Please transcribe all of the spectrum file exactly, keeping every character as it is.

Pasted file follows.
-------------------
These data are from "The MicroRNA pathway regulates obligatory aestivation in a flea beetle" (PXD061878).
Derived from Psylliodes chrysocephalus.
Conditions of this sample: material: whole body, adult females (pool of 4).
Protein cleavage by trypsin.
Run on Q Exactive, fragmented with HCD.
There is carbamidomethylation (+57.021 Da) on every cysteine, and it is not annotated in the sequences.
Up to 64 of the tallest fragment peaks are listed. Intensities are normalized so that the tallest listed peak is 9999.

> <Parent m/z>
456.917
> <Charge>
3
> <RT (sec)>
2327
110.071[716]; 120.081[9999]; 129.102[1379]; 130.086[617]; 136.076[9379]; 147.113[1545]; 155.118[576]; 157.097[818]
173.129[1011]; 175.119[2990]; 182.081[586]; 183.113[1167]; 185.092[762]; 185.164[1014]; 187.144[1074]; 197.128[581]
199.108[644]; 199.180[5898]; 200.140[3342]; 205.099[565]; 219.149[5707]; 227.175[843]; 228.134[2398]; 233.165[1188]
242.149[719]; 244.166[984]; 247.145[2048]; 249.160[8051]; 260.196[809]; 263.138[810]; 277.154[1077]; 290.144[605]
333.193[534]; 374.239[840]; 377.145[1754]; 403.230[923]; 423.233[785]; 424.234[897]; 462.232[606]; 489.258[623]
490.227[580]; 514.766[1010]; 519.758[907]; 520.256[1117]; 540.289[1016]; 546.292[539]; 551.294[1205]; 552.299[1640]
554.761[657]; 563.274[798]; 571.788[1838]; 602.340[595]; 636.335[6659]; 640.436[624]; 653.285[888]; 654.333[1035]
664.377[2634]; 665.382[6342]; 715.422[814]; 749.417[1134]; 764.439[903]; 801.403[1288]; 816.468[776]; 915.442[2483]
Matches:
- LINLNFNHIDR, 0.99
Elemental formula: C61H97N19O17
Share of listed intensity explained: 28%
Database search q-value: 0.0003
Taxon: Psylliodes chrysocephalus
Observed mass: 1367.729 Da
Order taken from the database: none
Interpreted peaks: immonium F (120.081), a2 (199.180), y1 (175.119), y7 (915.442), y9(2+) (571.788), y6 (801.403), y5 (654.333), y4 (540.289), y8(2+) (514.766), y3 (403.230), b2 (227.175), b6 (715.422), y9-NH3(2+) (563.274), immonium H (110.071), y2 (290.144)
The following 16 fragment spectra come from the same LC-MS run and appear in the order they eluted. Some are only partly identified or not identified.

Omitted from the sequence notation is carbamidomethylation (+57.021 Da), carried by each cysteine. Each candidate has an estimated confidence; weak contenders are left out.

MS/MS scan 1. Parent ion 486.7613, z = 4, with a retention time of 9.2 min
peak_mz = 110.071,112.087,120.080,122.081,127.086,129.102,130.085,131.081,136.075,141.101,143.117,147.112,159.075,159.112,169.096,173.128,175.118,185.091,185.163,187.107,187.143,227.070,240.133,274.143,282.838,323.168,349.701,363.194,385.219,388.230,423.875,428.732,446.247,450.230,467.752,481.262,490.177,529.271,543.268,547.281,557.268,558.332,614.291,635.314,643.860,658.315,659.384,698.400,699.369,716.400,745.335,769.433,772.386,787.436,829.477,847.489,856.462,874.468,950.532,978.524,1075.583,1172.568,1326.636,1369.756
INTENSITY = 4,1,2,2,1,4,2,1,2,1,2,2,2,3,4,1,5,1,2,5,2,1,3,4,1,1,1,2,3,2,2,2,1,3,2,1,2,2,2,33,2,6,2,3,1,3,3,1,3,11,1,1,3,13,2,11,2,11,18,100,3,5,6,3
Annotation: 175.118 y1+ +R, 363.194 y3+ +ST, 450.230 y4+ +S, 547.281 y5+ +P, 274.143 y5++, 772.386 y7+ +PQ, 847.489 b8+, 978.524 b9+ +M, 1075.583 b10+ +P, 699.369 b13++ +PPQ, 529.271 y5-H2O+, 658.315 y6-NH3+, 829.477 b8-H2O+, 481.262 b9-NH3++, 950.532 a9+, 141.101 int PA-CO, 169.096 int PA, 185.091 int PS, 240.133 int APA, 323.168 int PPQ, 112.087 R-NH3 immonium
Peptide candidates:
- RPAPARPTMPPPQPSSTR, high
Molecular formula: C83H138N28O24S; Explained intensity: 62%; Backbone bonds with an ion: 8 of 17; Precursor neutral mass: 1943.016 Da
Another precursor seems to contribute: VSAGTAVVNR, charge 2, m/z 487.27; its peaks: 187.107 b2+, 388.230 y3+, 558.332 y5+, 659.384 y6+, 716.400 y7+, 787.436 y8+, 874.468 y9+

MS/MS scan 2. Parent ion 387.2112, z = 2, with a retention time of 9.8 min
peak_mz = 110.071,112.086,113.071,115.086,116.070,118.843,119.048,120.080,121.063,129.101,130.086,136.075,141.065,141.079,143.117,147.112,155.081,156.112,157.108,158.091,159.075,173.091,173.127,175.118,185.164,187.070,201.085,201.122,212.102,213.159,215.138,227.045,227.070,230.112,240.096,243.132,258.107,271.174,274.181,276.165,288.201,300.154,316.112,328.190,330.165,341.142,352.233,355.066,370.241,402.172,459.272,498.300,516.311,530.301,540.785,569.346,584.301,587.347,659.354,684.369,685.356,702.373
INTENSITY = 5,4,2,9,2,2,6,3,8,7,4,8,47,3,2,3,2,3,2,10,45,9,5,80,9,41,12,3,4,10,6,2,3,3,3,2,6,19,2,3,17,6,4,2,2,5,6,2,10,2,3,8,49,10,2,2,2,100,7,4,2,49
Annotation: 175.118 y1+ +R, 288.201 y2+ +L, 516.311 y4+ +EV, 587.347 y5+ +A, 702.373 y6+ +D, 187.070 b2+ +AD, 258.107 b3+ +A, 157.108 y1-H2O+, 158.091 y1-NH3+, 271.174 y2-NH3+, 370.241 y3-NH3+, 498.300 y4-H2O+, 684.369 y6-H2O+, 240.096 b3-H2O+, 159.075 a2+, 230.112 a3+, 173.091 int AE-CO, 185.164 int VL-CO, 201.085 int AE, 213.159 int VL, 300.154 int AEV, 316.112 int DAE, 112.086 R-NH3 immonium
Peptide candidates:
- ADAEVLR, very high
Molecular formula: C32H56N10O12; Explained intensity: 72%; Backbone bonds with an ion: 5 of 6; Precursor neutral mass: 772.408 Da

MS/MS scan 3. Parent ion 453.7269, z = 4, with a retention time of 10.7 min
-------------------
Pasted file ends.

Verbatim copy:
These data are from "The MicroRNA pathway regulates obligatory aestivation in a flea beetle" (PXD061878).
Derived from Psylliodes chrysocephalus.
Conditions of this sample: material: whole body, adult females (pool of 4).
Protein cleavage by trypsin.
Run on Q Exactive, fragmented with HCD.
There is carbamidomethylation (+57.021 Da) on every cysteine, and it is not annotated in the sequences.
Up to 64 of the tallest fragment peaks are listed. Intensities are normalized so that the tallest listed peak is 9999.

> <Parent m/z>
456.917
> <Charge>
3
> <RT (sec)>
2327
110.071[716]; 120.081[9999]; 129.102[1379]; 130.086[617]; 136.076[9379]; 147.113[1545]; 155.118[576]; 157.097[818]
173.129[1011]; 175.119[2990]; 182.081[586]; 183.113[1167]; 185.092[762]; 185.164[1014]; 187.144[1074]; 197.128[581]
199.108[644]; 199.180[5898]; 200.140[3342]; 205.099[565]; 219.149[5707]; 227.175[843]; 228.134[2398]; 233.165[1188]
242.149[719]; 244.166[984]; 247.145[2048]; 249.160[8051]; 260.196[809]; 263.138[810]; 277.154[1077]; 290.144[605]
333.193[534]; 374.239[840]; 377.145[1754]; 403.230[923]; 423.233[785]; 424.234[897]; 462.232[606]; 489.258[623]
490.227[580]; 514.766[1010]; 519.758[907]; 520.256[1117]; 540.289[1016]; 546.292[539]; 551.294[1205]; 552.299[1640]
554.761[657]; 563.274[798]; 571.788[1838]; 602.340[595]; 636.335[6659]; 640.436[624]; 653.285[888]; 654.333[1035]
664.377[2634]; 665.382[6342]; 715.422[814]; 749.417[1134]; 764.439[903]; 801.403[1288]; 816.468[776]; 915.442[2483]
Matches:
- LINLNFNHIDR, 0.99
Elemental formula: C61H97N19O17
Share of listed intensity explained: 28%
Database search q-value: 0.0003
Taxon: Psylliodes chrysocephalus
Observed mass: 1367.729 Da
Order taken from the database: none
Interpreted peaks: immonium F (120.081), a2 (199.180), y1 (175.119), y7 (915.442), y9(2+) (571.788), y6 (801.403), y5 (654.333), y4 (540.289), y8(2+) (514.766), y3 (403.230), b2 (227.175), b6 (715.422), y9-NH3(2+) (563.274), immonium H (110.071), y2 (290.144)
The following 16 fragment spectra come from the same LC-MS run and appear in the order they eluted. Some are only partly identified or not identified.

Omitted from the sequence notation is carbamidomethylation (+57.021 Da), carried by each cysteine. Each candidate has an estimated confidence; weak contenders are left out.

MS/MS scan 1. Parent ion 486.7613, z = 4, with a retention time of 9.2 min
peak_mz = 110.071,112.087,120.080,122.081,127.086,129.102,130.085,131.081,136.075,141.101,143.117,147.112,159.075,159.112,169.096,173.128,175.118,185.091,185.163,187.107,187.143,227.070,240.133,274.143,282.838,323.168,349.701,363.194,385.219,388.230,423.875,428.732,446.247,450.230,467.752,481.262,490.177,529.271,543.268,547.281,557.268,558.332,614.291,635.314,643.860,658.315,659.384,698.400,699.369,716.400,745.335,769.433,772.386,787.436,829.477,847.489,856.462,874.468,950.532,978.524,1075.583,1172.568,1326.636,1369.756
INTENSITY = 4,1,2,2,1,4,2,1,2,1,2,2,2,3,4,1,5,1,2,5,2,1,3,4,1,1,1,2,3,2,2,2,1,3,2,1,2,2,2,33,2,6,2,3,1,3,3,1,3,11,1,1,3,13,2,11,2,11,18,100,3,5,6,3
Annotation: 175.118 y1+ +R, 363.194 y3+ +ST, 450.230 y4+ +S, 547.281 y5+ +P, 274.143 y5++, 772.386 y7+ +PQ, 847.489 b8+, 978.524 b9+ +M, 1075.583 b10+ +P, 699.369 b13++ +PPQ, 529.271 y5-H2O+, 658.315 y6-NH3+, 829.477 b8-H2O+, 481.262 b9-NH3++, 950.532 a9+, 141.101 int PA-CO, 169.096 int PA, 185.091 int PS, 240.133 int APA, 323.168 int PPQ, 112.087 R-NH3 immonium
Peptide candidates:
- RPAPARPTMPPPQPSSTR, high
Molecular formula: C83H138N28O24S; Explained intensity: 62%; Backbone bonds with an ion: 8 of 17; Precursor neutral mass: 1943.016 Da
Another precursor seems to contribute: VSAGTAVVNR, charge 2, m/z 487.27; its peaks: 187.107 b2+, 388.230 y3+, 558.332 y5+, 659.384 y6+, 716.400 y7+, 787.436 y8+, 874.468 y9+

MS/MS scan 2. Parent ion 387.2112, z = 2, with a retention time of 9.8 min
peak_mz = 110.071,112.086,113.071,115.086,116.070,118.843,119.048,120.080,121.063,129.101,130.086,136.075,141.065,141.079,143.117,147.112,155.081,156.112,157.108,158.091,159.075,173.091,173.127,175.118,185.164,187.070,201.085,201.122,212.102,213.159,215.138,227.045,227.070,230.112,240.096,243.132,258.107,271.174,274.181,276.165,288.201,300.154,316.112,328.190,330.165,341.142,352.233,355.066,370.241,402.172,459.272,498.300,516.311,530.301,540.785,569.346,584.301,587.347,659.354,684.369,685.356,702.373
INTENSITY = 5,4,2,9,2,2,6,3,8,7,4,8,47,3,2,3,2,3,2,10,45,9,5,80,9,41,12,3,4,10,6,2,3,3,3,2,6,19,2,3,17,6,4,2,2,5,6,2,10,2,3,8,49,10,2,2,2,100,7,4,2,49
Annotation: 175.118 y1+ +R, 288.201 y2+ +L, 516.311 y4+ +EV, 587.347 y5+ +A, 702.373 y6+ +D, 187.070 b2+ +AD, 258.107 b3+ +A, 157.108 y1-H2O+, 158.091 y1-NH3+, 271.174 y2-NH3+, 370.241 y3-NH3+, 498.300 y4-H2O+, 684.369 y6-H2O+, 240.096 b3-H2O+, 159.075 a2+, 230.112 a3+, 173.091 int AE-CO, 185.164 int VL-CO, 201.085 int AE, 213.159 int VL, 300.154 int AEV, 316.112 int DAE, 112.086 R-NH3 immonium
Peptide candidates:
- ADAEVLR, very high
Molecular formula: C32H56N10O12; Explained intensity: 72%; Backbone bonds with an ion: 5 of 6; Precursor neutral mass: 772.408 Da

MS/MS scan 3. Parent ion 453.7269, z = 4, with a retention time of 10.7 min